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Hemorrhagic papilledema following lumbar puncture
Nov 8, 2017
Volume 23, Number 4
Atalie C. Thompson, MD, MPH | Duke University, Department of ophthalmology, Durham, North Carolina
Mays A. El-Dairi, MD | Duke University, Department of ophthalmology, Durham, North Carolina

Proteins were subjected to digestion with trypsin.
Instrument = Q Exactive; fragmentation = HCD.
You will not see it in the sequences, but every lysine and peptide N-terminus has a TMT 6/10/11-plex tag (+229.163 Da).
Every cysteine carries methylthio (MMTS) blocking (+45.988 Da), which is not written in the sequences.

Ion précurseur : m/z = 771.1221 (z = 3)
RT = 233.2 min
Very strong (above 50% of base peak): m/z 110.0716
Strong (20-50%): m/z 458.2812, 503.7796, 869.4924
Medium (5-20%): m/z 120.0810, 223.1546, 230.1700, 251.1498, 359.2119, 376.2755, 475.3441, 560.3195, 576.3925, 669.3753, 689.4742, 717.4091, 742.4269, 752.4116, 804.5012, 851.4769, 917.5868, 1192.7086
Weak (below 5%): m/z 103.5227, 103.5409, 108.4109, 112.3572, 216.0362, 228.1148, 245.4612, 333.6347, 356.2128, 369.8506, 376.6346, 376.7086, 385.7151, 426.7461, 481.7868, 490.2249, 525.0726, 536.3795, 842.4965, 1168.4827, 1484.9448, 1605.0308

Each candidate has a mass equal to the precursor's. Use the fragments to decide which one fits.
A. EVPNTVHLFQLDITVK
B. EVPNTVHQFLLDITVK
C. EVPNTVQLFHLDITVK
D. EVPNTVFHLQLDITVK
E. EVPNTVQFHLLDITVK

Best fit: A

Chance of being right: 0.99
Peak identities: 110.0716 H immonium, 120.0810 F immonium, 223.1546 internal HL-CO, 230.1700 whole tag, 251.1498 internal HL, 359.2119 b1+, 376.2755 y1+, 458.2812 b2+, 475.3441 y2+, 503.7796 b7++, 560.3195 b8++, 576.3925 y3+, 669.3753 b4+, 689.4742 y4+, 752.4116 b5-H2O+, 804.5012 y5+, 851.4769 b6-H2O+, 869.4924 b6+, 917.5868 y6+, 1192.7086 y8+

A 12-year-old prepubertal girl presented emergently to Duke Hospital with a 3-week history of headache, intracranial noises, and horizontal diplopia. On examination, visual acuity was 20/20 in both eyes. Humphrey visual fields were reliable, with mildly enlarged blind spots. Initial dilated fundus examination showed bilateral grade 4 papilledema on the Frisén scale (A). T2-weighted magnetic resonance imaging demonstrated posterior flattening of both globes, with mild prominence of the distal optic sheaths (B). Magnetic resonance venography showed right dominance of the transverse and jugular sinuses, with focal flattening of the dural venous sinuses at the junction of the transverse and sigmoid sinuses, typical of idiopathic intracranial hypertension (C). No mass or venous sinus thrombosis was identified. Lumbar puncture (LP) opening pressure was 36 cm H2O (closing pressure, 10 cm H2O) and cerebral spinal fluid labs were normal, consistent with pediatric intracranial hypertension. Post–lumbar puncture dilated fundus examination revealed interval development of 360° of peripapillary hemorrhages (D), although the optic nerves appeared less elevated. Hemorrhagic papilledema is classically associated with an increased risk of vision loss. However, our patient did not develop prominent disc hemorrhages until after undergoing large-volume LP. Given her normal visual function, the patient was treated medically with acetazolamide. Her papilledema and hemorrhages resolved over 3 weeks (E). We suspect that the substantial decrease in intracranial pressure during LP may have precipitated the swollen peripapillary vessels to rupture, leading to the development of hemorrhagic papilledema.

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